Texas resort manager says church gunman was security guard

NEW BRAUNFELS, Texas (AP) — The gunman who opened fire on a Texas church recently began working as a security guard at a vacation resort near his home outside of San Antonio, a manager at the resort said Monday.

Claudia Varjabedian told The Associated Press that Devin Kelley had been working at Summit Vacation Resort in New Braunfels for the past month and a half and “seemed like a nice guy.” She said he worked unarmed on his shift as the day security guard and didn’t give her any problems.

“I had no complaints. I was as shocked as anyone else,” said Varjabedian.

The riverside resort in the Texas Hill Country is near Kelley’s apparent home off a rural highway in New Braunfels, Texas, about 35 miles (56 kilometers) from Sutherland Springs.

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Kelley had a history of trouble long before he opened fire Sunday at the First Baptist Church of Sutherland Springs, Texas, killing 26 people and wounding about 20 others.

He had been discharged from the Air Force for assaulting his wife and child, according to an Air Force spokeswoman.

He served 12 months’ confinement after a 2012 court-martial. He ultimately received a bad conduct discharge and reduction in rank, the spokeswoman, Ann Stefanek, said Sunday.

She said Kelley served in Logistics Readiness at Holloman Air Force Base in New Mexico from 2010 until his discharge in 2014. His job was responsible for moving passengers, cargo and personal property in military transportation.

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Kelley previously been charged with misdemeanor animal cruelty in east-central Colorado.

Court records in El Paso County indicate Kelley was cited on Aug. 1, 2014, when he lived in a mobile home park near Colorado Springs. He was given a deferred probationary sentence and was ordered to pay $368 in restitution. The charge was dismissed in March 2016 after Kelley completed his sentence.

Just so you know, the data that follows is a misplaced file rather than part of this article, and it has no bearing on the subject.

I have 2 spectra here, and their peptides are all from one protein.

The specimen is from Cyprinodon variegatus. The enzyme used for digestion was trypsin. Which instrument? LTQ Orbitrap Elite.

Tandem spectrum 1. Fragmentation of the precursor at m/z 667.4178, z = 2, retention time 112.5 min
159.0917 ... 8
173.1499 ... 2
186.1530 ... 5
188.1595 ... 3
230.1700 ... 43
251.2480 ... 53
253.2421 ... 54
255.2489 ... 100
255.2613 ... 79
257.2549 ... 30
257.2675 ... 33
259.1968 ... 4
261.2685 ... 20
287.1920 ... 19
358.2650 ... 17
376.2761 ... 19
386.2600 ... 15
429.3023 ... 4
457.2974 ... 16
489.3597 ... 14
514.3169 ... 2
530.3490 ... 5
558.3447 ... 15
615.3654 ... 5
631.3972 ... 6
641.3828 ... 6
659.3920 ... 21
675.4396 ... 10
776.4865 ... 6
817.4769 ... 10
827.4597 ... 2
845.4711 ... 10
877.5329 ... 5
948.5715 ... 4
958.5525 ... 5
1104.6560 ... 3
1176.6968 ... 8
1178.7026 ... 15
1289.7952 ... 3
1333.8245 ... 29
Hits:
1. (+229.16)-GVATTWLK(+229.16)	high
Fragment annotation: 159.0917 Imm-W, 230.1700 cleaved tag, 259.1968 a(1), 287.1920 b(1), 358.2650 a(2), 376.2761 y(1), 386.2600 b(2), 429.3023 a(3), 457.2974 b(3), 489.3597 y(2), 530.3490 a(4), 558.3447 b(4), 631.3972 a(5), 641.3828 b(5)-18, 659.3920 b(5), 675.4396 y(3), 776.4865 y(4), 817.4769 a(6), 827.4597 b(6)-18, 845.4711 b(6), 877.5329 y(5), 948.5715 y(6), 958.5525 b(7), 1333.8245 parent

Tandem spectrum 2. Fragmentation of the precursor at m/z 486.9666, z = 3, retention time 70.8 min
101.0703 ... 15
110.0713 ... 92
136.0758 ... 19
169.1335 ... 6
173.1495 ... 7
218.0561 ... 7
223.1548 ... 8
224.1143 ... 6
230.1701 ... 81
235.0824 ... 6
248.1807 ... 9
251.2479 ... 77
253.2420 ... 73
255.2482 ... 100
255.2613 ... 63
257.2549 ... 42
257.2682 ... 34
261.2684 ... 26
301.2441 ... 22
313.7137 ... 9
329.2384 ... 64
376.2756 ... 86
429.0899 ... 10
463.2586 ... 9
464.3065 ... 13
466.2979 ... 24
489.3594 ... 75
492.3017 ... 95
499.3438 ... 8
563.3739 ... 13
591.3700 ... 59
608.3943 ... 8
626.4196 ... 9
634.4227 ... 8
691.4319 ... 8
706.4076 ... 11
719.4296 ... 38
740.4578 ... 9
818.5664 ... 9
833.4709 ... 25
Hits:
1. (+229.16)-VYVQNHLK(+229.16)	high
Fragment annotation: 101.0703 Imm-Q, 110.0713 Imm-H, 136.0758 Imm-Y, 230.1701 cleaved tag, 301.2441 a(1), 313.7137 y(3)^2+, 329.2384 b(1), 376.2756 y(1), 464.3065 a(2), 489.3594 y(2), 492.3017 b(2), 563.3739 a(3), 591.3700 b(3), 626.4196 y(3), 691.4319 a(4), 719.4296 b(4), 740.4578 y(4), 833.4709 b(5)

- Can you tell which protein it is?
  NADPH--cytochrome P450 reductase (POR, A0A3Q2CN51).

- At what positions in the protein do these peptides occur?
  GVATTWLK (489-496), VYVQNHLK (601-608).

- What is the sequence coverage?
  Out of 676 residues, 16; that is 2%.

The Denver Post reports court records indicate someone was granted a protection order against Kelley on Jan. 15, 2015, also in El Paso County.

A U.S. official told the AP that Kelley doesn’t appear to be linked to organized terrorist groups. The official said investigators are looking at social media posts Kelley may have made in the days before Sunday’s attack, including one that appeared to show an AR-15 style semi-automatic weapon. The official requested anonymity because the person did not have authorization to speak publicly.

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Local records of an August traffic ticket issued in New Braunfels, Texas, for an expired registration and not having auto insurance give a birthdate that would make him 26 years old.

At the address listed for Kelley in New Braunfels, sheriff’s deputies were still blocking the gate to his property Monday morning. Several messages left for his relatives went unreturned.

Neighbors said that they heard intense gunfire coming from the direction of the address listed for Kelley in recent days.

“It’s really loud. At first I thought someone was blasting,” said Ryan Albers, 16, who lives across the road. “It had to be coming from somewhere pretty close. It was definitely not just a shotgun or someone hunting. It was someone using automatic weapon fire.”

A person matching Kelley’s name and date of birth also registered in 2014 to vote in Colorado, with an address listed in Colorado Springs, home of the U.S. Air Force Academy. The Colorado Secretary of State’s office lists his registration now as inactive.

According to Texas Department of Public Safety regional director Freeman Martin, the gunman arrived at a Valero gas station near the First Baptist Church of Sutherland Springs at around 11:20 a.m. Sunday. He was dressed in black, wearing tactical gear and a ballistic vest.

He crossed the street to the church, left his vehicle and started firing a Ruger AR assault-type rifle at the church. Then he entered the church and fired.

As he left the church, the shooter met an unidentified area resident with his own rifle who pursued him. The suspect was found dead in his vehicle near the border between Wilson and Guadalupe counties. Wilson County Sheriff Joe Tackitt said investigators believe he died of a self-inflicted gunshot wound.